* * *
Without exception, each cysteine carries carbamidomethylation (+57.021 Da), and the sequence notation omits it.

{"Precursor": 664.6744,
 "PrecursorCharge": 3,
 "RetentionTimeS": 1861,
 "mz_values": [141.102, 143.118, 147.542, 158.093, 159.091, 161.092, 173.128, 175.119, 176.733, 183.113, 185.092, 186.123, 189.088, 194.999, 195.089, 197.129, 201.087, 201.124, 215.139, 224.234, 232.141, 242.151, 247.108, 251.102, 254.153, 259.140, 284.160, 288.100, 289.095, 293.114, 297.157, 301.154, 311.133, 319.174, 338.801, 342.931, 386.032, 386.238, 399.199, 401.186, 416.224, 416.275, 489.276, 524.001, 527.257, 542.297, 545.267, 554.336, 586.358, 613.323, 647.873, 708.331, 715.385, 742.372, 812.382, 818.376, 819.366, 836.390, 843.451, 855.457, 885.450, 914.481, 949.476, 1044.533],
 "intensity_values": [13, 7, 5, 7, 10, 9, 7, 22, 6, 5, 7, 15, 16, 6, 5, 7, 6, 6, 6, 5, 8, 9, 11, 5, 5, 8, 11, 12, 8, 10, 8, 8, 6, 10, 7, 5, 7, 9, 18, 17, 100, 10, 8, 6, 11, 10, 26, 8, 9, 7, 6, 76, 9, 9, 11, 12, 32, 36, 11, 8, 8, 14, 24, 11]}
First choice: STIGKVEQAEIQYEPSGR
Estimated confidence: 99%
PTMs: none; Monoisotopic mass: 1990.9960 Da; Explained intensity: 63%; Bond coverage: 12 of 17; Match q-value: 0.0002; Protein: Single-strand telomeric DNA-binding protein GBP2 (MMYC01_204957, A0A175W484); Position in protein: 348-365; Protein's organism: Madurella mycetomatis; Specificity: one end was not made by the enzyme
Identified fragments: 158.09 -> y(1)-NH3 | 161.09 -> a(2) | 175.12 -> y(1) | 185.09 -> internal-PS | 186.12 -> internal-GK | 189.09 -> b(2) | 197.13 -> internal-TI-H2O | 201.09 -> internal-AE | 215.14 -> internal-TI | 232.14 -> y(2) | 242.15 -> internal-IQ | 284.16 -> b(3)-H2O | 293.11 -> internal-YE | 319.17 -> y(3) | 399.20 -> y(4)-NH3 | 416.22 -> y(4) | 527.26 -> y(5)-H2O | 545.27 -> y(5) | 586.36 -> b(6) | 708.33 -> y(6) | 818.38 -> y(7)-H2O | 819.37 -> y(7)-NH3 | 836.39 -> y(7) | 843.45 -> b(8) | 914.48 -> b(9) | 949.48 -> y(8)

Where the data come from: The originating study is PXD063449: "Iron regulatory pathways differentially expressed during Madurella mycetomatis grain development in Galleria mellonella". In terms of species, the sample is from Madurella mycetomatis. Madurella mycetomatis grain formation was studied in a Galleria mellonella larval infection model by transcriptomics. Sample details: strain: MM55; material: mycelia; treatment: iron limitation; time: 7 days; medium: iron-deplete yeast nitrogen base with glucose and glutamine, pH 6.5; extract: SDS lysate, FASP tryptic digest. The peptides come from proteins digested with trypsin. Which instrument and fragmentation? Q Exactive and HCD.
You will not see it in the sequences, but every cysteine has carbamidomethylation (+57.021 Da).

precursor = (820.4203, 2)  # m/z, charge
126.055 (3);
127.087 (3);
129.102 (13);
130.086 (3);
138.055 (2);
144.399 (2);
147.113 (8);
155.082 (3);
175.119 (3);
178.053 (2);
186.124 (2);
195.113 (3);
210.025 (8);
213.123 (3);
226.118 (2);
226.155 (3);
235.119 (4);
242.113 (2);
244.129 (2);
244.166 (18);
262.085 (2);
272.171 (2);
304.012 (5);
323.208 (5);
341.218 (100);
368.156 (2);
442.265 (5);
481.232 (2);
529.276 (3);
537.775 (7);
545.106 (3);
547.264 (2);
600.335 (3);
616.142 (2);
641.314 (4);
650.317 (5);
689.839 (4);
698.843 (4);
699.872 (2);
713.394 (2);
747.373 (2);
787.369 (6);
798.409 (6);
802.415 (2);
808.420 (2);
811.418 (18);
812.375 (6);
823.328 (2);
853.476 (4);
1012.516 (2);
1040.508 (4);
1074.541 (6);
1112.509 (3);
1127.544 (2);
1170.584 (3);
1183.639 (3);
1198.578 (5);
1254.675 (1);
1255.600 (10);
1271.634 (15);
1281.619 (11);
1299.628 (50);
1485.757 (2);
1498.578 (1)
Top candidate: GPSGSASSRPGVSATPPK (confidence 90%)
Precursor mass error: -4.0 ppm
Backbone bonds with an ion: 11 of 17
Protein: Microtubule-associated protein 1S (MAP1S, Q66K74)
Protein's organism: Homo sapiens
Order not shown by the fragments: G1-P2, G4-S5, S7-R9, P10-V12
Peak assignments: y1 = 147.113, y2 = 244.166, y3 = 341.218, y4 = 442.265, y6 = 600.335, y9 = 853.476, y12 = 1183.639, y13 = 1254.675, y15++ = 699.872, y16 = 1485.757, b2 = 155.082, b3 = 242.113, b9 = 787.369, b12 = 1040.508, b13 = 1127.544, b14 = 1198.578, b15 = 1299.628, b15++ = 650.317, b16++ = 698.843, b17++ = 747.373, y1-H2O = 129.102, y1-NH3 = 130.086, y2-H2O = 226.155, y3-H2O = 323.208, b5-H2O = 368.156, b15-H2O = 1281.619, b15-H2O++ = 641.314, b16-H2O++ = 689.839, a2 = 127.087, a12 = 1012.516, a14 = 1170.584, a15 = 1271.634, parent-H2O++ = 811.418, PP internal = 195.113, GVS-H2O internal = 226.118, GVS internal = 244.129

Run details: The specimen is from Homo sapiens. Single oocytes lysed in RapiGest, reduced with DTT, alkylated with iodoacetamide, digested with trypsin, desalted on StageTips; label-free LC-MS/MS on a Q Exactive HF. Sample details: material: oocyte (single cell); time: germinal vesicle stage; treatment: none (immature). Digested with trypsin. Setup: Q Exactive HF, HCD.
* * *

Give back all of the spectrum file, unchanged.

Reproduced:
Without exception, each cysteine carries carbamidomethylation (+57.021 Da), and the sequence notation omits it.

{"Precursor": 664.6744,
 "PrecursorCharge": 3,
 "RetentionTimeS": 1861,
 "mz_values": [141.102, 143.118, 147.542, 158.093, 159.091, 161.092, 173.128, 175.119, 176.733, 183.113, 185.092, 186.123, 189.088, 194.999, 195.089, 197.129, 201.087, 201.124, 215.139, 224.234, 232.141, 242.151, 247.108, 251.102, 254.153, 259.140, 284.160, 288.100, 289.095, 293.114, 297.157, 301.154, 311.133, 319.174, 338.801, 342.931, 386.032, 386.238, 399.199, 401.186, 416.224, 416.275, 489.276, 524.001, 527.257, 542.297, 545.267, 554.336, 586.358, 613.323, 647.873, 708.331, 715.385, 742.372, 812.382, 818.376, 819.366, 836.390, 843.451, 855.457, 885.450, 914.481, 949.476, 1044.533],
 "intensity_values": [13, 7, 5, 7, 10, 9, 7, 22, 6, 5, 7, 15, 16, 6, 5, 7, 6, 6, 6, 5, 8, 9, 11, 5, 5, 8, 11, 12, 8, 10, 8, 8, 6, 10, 7, 5, 7, 9, 18, 17, 100, 10, 8, 6, 11, 10, 26, 8, 9, 7, 6, 76, 9, 9, 11, 12, 32, 36, 11, 8, 8, 14, 24, 11]}
First choice: STIGKVEQAEIQYEPSGR
Estimated confidence: 99%
PTMs: none; Monoisotopic mass: 1990.9960 Da; Explained intensity: 63%; Bond coverage: 12 of 17; Match q-value: 0.0002; Protein: Single-strand telomeric DNA-binding protein GBP2 (MMYC01_204957, A0A175W484); Position in protein: 348-365; Protein's organism: Madurella mycetomatis; Specificity: one end was not made by the enzyme
Identified fragments: 158.09 -> y(1)-NH3 | 161.09 -> a(2) | 175.12 -> y(1) | 185.09 -> internal-PS | 186.12 -> internal-GK | 189.09 -> b(2) | 197.13 -> internal-TI-H2O | 201.09 -> internal-AE | 215.14 -> internal-TI | 232.14 -> y(2) | 242.15 -> internal-IQ | 284.16 -> b(3)-H2O | 293.11 -> internal-YE | 319.17 -> y(3) | 399.20 -> y(4)-NH3 | 416.22 -> y(4) | 527.26 -> y(5)-H2O | 545.27 -> y(5) | 586.36 -> b(6) | 708.33 -> y(6) | 818.38 -> y(7)-H2O | 819.37 -> y(7)-NH3 | 836.39 -> y(7) | 843.45 -> b(8) | 914.48 -> b(9) | 949.48 -> y(8)

Where the data come from: The originating study is PXD063449: "Iron regulatory pathways differentially expressed during Madurella mycetomatis grain development in Galleria mellonella". In terms of species, the sample is from Madurella mycetomatis. Madurella mycetomatis grain formation was studied in a Galleria mellonella larval infection model by transcriptomics. Sample details: strain: MM55; material: mycelia; treatment: iron limitation; time: 7 days; medium: iron-deplete yeast nitrogen base with glucose and glutamine, pH 6.5; extract: SDS lysate, FASP tryptic digest. The peptides come from proteins digested with trypsin. Which instrument and fragmentation? Q Exactive and HCD.
You will not see it in the sequences, but every cysteine has carbamidomethylation (+57.021 Da).

precursor = (820.4203, 2)  # m/z, charge
126.055 (3);
127.087 (3);
129.102 (13);
130.086 (3);
138.055 (2);
144.399 (2);
147.113 (8);
155.082 (3);
175.119 (3);
178.053 (2);
186.124 (2);
195.113 (3);
210.025 (8);
213.123 (3);
226.118 (2);
226.155 (3);
235.119 (4);
242.113 (2);
244.129 (2);
244.166 (18);
262.085 (2);
272.171 (2);
304.012 (5);
323.208 (5);
341.218 (100);
368.156 (2);
442.265 (5);
481.232 (2);
529.276 (3);
537.775 (7);
545.106 (3);
547.264 (2);
600.335 (3);
616.142 (2);
641.314 (4);
650.317 (5);
689.839 (4);
698.843 (4);
699.872 (2);
713.394 (2);
747.373 (2);
787.369 (6);
798.409 (6);
802.415 (2);
808.420 (2);
811.418 (18);
812.375 (6);
823.328 (2);
853.476 (4);
1012.516 (2);
1040.508 (4);
1074.541 (6);
1112.509 (3);
1127.544 (2);
1170.584 (3);
1183.639 (3);
1198.578 (5);
1254.675 (1);
1255.600 (10);
1271.634 (15);
1281.619 (11);
1299.628 (50);
1485.757 (2);
1498.578 (1)
Top candidate: GPSGSASSRPGVSATPPK (confidence 90%)
Precursor mass error: -4.0 ppm
Backbone bonds with an ion: 11 of 17
Protein: Microtubule-associated protein 1S (MAP1S, Q66K74)
Protein's organism: Homo sapiens
Order not shown by the fragments: G1-P2, G4-S5, S7-R9, P10-V12
Peak assignments: y1 = 147.113, y2 = 244.166, y3 = 341.218, y4 = 442.265, y6 = 600.335, y9 = 853.476, y12 = 1183.639, y13 = 1254.675, y15++ = 699.872, y16 = 1485.757, b2 = 155.082, b3 = 242.113, b9 = 787.369, b12 = 1040.508, b13 = 1127.544, b14 = 1198.578, b15 = 1299.628, b15++ = 650.317, b16++ = 698.843, b17++ = 747.373, y1-H2O = 129.102, y1-NH3 = 130.086, y2-H2O = 226.155, y3-H2O = 323.208, b5-H2O = 368.156, b15-H2O = 1281.619, b15-H2O++ = 641.314, b16-H2O++ = 689.839, a2 = 127.087, a12 = 1012.516, a14 = 1170.584, a15 = 1271.634, parent-H2O++ = 811.418, PP internal = 195.113, GVS-H2O internal = 226.118, GVS internal = 244.129

Run details: The specimen is from Homo sapiens. Single oocytes lysed in RapiGest, reduced with DTT, alkylated with iodoacetamide, digested with trypsin, desalted on StageTips; label-free LC-MS/MS on a Q Exactive HF. Sample details: material: oocyte (single cell); time: germinal vesicle stage; treatment: none (immature). Digested with trypsin. Setup: Q Exactive HF, HCD.